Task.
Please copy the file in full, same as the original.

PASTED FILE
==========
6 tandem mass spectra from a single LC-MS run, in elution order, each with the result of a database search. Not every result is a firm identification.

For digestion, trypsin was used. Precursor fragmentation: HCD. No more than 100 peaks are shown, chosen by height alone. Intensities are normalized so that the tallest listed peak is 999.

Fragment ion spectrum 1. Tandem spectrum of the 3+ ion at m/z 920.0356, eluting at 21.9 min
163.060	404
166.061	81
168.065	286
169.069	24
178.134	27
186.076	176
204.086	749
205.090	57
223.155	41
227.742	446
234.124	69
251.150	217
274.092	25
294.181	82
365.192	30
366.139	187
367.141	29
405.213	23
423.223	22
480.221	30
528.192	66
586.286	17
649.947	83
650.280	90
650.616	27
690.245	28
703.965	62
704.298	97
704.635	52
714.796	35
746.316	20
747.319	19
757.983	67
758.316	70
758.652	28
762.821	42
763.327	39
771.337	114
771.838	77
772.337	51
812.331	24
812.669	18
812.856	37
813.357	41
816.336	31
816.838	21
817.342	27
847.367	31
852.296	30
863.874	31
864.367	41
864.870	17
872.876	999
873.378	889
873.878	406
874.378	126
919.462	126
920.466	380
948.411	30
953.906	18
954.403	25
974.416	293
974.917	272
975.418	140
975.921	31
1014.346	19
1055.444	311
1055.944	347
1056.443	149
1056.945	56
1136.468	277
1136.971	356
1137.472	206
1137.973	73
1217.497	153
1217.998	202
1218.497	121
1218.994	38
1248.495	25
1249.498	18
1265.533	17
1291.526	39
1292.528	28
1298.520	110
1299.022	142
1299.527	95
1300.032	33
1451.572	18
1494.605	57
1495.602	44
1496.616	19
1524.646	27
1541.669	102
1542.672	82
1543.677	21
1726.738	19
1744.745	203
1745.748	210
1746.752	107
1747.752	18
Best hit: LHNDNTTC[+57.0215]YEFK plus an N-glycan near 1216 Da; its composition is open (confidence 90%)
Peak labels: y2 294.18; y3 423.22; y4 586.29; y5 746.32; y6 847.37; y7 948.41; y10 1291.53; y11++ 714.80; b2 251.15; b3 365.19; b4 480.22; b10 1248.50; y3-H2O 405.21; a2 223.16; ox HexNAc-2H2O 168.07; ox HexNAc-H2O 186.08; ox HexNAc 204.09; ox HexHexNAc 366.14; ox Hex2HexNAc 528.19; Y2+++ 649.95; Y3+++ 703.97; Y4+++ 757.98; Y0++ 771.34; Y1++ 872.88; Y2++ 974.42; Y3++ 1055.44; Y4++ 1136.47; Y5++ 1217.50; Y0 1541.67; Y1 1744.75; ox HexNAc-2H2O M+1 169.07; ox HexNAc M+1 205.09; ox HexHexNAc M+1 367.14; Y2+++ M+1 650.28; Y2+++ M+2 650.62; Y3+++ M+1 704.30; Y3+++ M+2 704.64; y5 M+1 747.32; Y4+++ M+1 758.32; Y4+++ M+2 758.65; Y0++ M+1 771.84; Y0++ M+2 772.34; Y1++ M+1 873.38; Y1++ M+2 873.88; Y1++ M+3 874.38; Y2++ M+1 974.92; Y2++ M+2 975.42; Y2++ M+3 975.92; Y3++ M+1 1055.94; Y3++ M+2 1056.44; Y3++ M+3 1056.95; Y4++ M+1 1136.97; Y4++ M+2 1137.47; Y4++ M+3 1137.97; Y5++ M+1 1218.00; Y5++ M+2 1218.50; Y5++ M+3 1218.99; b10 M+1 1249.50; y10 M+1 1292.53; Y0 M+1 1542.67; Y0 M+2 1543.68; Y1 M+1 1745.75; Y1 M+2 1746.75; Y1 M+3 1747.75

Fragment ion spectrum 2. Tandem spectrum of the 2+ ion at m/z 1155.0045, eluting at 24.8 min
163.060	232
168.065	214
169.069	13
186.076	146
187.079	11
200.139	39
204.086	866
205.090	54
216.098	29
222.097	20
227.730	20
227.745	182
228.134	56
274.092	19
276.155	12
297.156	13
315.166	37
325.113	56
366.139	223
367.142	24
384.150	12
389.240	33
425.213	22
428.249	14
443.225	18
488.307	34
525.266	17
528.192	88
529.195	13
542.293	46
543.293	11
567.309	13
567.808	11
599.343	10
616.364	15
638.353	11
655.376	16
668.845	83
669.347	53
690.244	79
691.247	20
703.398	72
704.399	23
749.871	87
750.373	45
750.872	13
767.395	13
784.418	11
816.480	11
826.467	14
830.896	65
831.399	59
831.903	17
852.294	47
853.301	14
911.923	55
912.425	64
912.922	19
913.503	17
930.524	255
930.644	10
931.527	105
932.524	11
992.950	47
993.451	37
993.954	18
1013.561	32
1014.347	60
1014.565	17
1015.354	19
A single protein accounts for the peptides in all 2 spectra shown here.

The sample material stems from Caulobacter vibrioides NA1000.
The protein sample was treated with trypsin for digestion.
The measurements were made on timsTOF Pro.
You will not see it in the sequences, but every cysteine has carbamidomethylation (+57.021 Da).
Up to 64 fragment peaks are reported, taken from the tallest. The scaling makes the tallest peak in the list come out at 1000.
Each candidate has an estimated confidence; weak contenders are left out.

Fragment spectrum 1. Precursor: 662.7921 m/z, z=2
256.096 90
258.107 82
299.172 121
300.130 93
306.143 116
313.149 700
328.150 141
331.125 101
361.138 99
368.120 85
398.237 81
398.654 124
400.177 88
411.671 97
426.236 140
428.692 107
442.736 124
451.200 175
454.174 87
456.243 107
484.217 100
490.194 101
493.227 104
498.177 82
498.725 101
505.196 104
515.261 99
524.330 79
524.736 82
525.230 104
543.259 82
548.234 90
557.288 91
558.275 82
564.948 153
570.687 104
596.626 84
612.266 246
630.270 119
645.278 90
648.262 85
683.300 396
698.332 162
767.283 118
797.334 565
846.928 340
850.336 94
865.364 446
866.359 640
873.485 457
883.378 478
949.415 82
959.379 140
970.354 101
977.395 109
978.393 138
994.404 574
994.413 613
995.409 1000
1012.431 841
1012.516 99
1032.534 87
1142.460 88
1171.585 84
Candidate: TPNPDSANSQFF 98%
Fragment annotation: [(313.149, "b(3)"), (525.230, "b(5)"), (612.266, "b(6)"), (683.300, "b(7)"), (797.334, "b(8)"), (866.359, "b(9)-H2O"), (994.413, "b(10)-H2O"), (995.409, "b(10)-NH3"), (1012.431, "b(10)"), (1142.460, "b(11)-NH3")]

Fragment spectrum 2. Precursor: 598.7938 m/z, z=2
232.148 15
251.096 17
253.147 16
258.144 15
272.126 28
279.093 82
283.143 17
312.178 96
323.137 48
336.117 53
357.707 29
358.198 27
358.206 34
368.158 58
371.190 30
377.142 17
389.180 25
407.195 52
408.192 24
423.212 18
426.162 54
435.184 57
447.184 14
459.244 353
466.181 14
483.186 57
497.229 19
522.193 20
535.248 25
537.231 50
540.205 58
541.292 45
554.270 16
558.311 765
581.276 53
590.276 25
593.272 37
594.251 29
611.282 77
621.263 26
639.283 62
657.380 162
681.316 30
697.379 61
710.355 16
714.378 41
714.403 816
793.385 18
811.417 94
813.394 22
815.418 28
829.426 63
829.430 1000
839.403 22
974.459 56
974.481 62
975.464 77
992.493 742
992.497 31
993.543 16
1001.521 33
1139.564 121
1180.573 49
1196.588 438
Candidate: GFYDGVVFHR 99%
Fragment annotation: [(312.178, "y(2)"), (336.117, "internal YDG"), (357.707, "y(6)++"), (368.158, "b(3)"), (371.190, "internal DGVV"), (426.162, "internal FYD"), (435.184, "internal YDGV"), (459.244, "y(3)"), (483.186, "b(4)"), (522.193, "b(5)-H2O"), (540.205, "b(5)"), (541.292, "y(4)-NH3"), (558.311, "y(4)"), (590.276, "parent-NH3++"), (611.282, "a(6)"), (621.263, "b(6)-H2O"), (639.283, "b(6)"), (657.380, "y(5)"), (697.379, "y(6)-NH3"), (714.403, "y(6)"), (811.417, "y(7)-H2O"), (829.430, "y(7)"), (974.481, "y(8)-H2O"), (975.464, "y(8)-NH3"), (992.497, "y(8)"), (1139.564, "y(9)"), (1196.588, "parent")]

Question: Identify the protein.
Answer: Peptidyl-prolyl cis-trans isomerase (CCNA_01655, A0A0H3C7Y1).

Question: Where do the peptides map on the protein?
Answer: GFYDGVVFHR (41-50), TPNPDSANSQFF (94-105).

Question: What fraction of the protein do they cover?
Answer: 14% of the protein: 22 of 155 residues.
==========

6 tandem mass spectra from a single LC-MS run, in elution order, each with the result of a database search. Not every result is a firm identification.

For digestion, trypsin was used. Precursor fragmentation: HCD. No more than 100 peaks are shown, chosen by height alone. Intensities are normalized so that the tallest listed peak is 999.

Fragment ion spectrum 1. Tandem spectrum of the 3+ ion at m/z 920.0356, eluting at 21.9 min
163.060	404
166.061	81
168.065	286
169.069	24
178.134	27
186.076	176
204.086	749
205.090	57
223.155	41
227.742	446
234.124	69
251.150	217
274.092	25
294.181	82
365.192	30
366.139	187
367.141	29
405.213	23
423.223	22
480.221	30
528.192	66
586.286	17
649.947	83
650.280	90
650.616	27
690.245	28
703.965	62
704.298	97
704.635	52
714.796	35
746.316	20
747.319	19
757.983	67
758.316	70
758.652	28
762.821	42
763.327	39
771.337	114
771.838	77
772.337	51
812.331	24
812.669	18
812.856	37
813.357	41
816.336	31
816.838	21
817.342	27
847.367	31
852.296	30
863.874	31
864.367	41
864.870	17
872.876	999
873.378	889
873.878	406
874.378	126
919.462	126
920.466	380
948.411	30
953.906	18
954.403	25
974.416	293
974.917	272
975.418	140
975.921	31
1014.346	19
1055.444	311
1055.944	347
1056.443	149
1056.945	56
1136.468	277
1136.971	356
1137.472	206
1137.973	73
1217.497	153
1217.998	202
1218.497	121
1218.994	38
1248.495	25
1249.498	18
1265.533	17
1291.526	39
1292.528	28
1298.520	110
1299.022	142
1299.527	95
1300.032	33
1451.572	18
1494.605	57
1495.602	44
1496.616	19
1524.646	27
1541.669	102
1542.672	82
1543.677	21
1726.738	19
1744.745	203
1745.748	210
1746.752	107
1747.752	18
Best hit: LHNDNTTC[+57.0215]YEFK plus an N-glycan near 1216 Da; its composition is open (confidence 90%)
Peak labels: y2 294.18; y3 423.22; y4 586.29; y5 746.32; y6 847.37; y7 948.41; y10 1291.53; y11++ 714.80; b2 251.15; b3 365.19; b4 480.22; b10 1248.50; y3-H2O 405.21; a2 223.16; ox HexNAc-2H2O 168.07; ox HexNAc-H2O 186.08; ox HexNAc 204.09; ox HexHexNAc 366.14; ox Hex2HexNAc 528.19; Y2+++ 649.95; Y3+++ 703.97; Y4+++ 757.98; Y0++ 771.34; Y1++ 872.88; Y2++ 974.42; Y3++ 1055.44; Y4++ 1136.47; Y5++ 1217.50; Y0 1541.67; Y1 1744.75; ox HexNAc-2H2O M+1 169.07; ox HexNAc M+1 205.09; ox HexHexNAc M+1 367.14; Y2+++ M+1 650.28; Y2+++ M+2 650.62; Y3+++ M+1 704.30; Y3+++ M+2 704.64; y5 M+1 747.32; Y4+++ M+1 758.32; Y4+++ M+2 758.65; Y0++ M+1 771.84; Y0++ M+2 772.34; Y1++ M+1 873.38; Y1++ M+2 873.88; Y1++ M+3 874.38; Y2++ M+1 974.92; Y2++ M+2 975.42; Y2++ M+3 975.92; Y3++ M+1 1055.94; Y3++ M+2 1056.44; Y3++ M+3 1056.95; Y4++ M+1 1136.97; Y4++ M+2 1137.47; Y4++ M+3 1137.97; Y5++ M+1 1218.00; Y5++ M+2 1218.50; Y5++ M+3 1218.99; b10 M+1 1249.50; y10 M+1 1292.53; Y0 M+1 1542.67; Y0 M+2 1543.68; Y1 M+1 1745.75; Y1 M+2 1746.75; Y1 M+3 1747.75

Fragment ion spectrum 2. Tandem spectrum of the 2+ ion at m/z 1155.0045, eluting at 24.8 min
163.060	232
168.065	214
169.069	13
186.076	146
187.079	11
200.139	39
204.086	866
205.090	54
216.098	29
222.097	20
227.730	20
227.745	182
228.134	56
274.092	19
276.155	12
297.156	13
315.166	37
325.113	56
366.139	223
367.142	24
384.150	12
389.240	33
425.213	22
428.249	14
443.225	18
488.307	34
525.266	17
528.192	88
529.195	13
542.293	46
543.293	11
567.309	13
567.808	11
599.343	10
616.364	15
638.353	11
655.376	16
668.845	83
669.347	53
690.244	79
691.247	20
703.398	72
704.399	23
749.871	87
750.373	45
750.872	13
767.395	13
784.418	11
816.480	11
826.467	14
830.896	65
831.399	59
831.903	17
852.294	47
853.301	14
911.923	55
912.425	64
912.922	19
913.503	17
930.524	255
930.644	10
931.527	105
932.524	11
992.950	47
993.451	37
993.954	18
1013.561	32
1014.347	60
1014.565	17
1015.354	19
A single protein accounts for the peptides in all 2 spectra shown here.

The sample material stems from Caulobacter vibrioides NA1000.
The protein sample was treated with trypsin for digestion.
The measurements were made on timsTOF Pro.
You will not see it in the sequences, but every cysteine has carbamidomethylation (+57.021 Da).
Up to 64 fragment peaks are reported, taken from the tallest. The scaling makes the tallest peak in the list come out at 1000.
Each candidate has an estimated confidence; weak contenders are left out.

Fragment spectrum 1. Precursor: 662.7921 m/z, z=2
256.096 90
258.107 82
299.172 121
300.130 93
306.143 116
313.149 700
328.150 141
331.125 101
361.138 99
368.120 85
398.237 81
398.654 124
400.177 88
411.671 97
426.236 140
428.692 107
442.736 124
451.200 175
454.174 87
456.243 107
484.217 100
490.194 101
493.227 104
498.177 82
498.725 101
505.196 104
515.261 99
524.330 79
524.736 82
525.230 104
543.259 82
548.234 90
557.288 91
558.275 82
564.948 153
570.687 104
596.626 84
612.266 246
630.270 119
645.278 90
648.262 85
683.300 396
698.332 162
767.283 118
797.334 565
846.928 340
850.336 94
865.364 446
866.359 640
873.485 457
883.378 478
949.415 82
959.379 140
970.354 101
977.395 109
978.393 138
994.404 574
994.413 613
995.409 1000
1012.431 841
1012.516 99
1032.534 87
1142.460 88
1171.585 84
Candidate: TPNPDSANSQFF 98%
Fragment annotation: [(313.149, "b(3)"), (525.230, "b(5)"), (612.266, "b(6)"), (683.300, "b(7)"), (797.334, "b(8)"), (866.359, "b(9)-H2O"), (994.413, "b(10)-H2O"), (995.409, "b(10)-NH3"), (1012.431, "b(10)"), (1142.460, "b(11)-NH3")]

Fragment spectrum 2. Precursor: 598.7938 m/z, z=2
232.148 15
251.096 17
253.147 16
258.144 15
272.126 28
279.093 82
283.143 17
312.178 96
323.137 48
336.117 53
357.707 29
358.198 27
358.206 34
368.158 58
371.190 30
377.142 17
389.180 25
407.195 52
408.192 24
423.212 18
426.162 54
435.184 57
447.184 14
459.244 353
466.181 14
483.186 57
497.229 19
522.193 20
535.248 25
537.231 50
540.205 58
541.292 45
554.270 16
558.311 765
581.276 53
590.276 25
593.272 37
594.251 29
611.282 77
621.263 26
639.283 62
657.380 162
681.316 30
697.379 61
710.355 16
714.378 41
714.403 816
793.385 18
811.417 94
813.394 22
815.418 28
829.426 63
829.430 1000
839.403 22
974.459 56
974.481 62
975.464 77
992.493 742
992.497 31
993.543 16
1001.521 33
1139.564 121
1180.573 49
1196.588 438
Candidate: GFYDGVVFHR 99%
Fragment annotation: [(312.178, "y(2)"), (336.117, "internal YDG"), (357.707, "y(6)++"), (368.158, "b(3)"), (371.190, "internal DGVV"), (426.162, "internal FYD"), (435.184, "internal YDGV"), (459.244, "y(3)"), (483.186, "b(4)"), (522.193, "b(5)-H2O"), (540.205, "b(5)"), (541.292, "y(4)-NH3"), (558.311, "y(4)"), (590.276, "parent-NH3++"), (611.282, "a(6)"), (621.263, "b(6)-H2O"), (639.283, "b(6)"), (657.380, "y(5)"), (697.379, "y(6)-NH3"), (714.403, "y(6)"), (811.417, "y(7)-H2O"), (829.430, "y(7)"), (974.481, "y(8)-H2O"), (975.464, "y(8)-NH3"), (992.497, "y(8)"), (1139.564, "y(9)"), (1196.588, "parent")]

Question: Identify the protein.
Answer: Peptidyl-prolyl cis-trans isomerase (CCNA_01655, A0A0H3C7Y1).

Question: Where do the peptides map on the protein?
Answer: GFYDGVVFHR (41-50), TPNPDSANSQFF (94-105).

Question: What fraction of the protein do they cover?
Answer: 14% of the protein: 22 of 155 residues.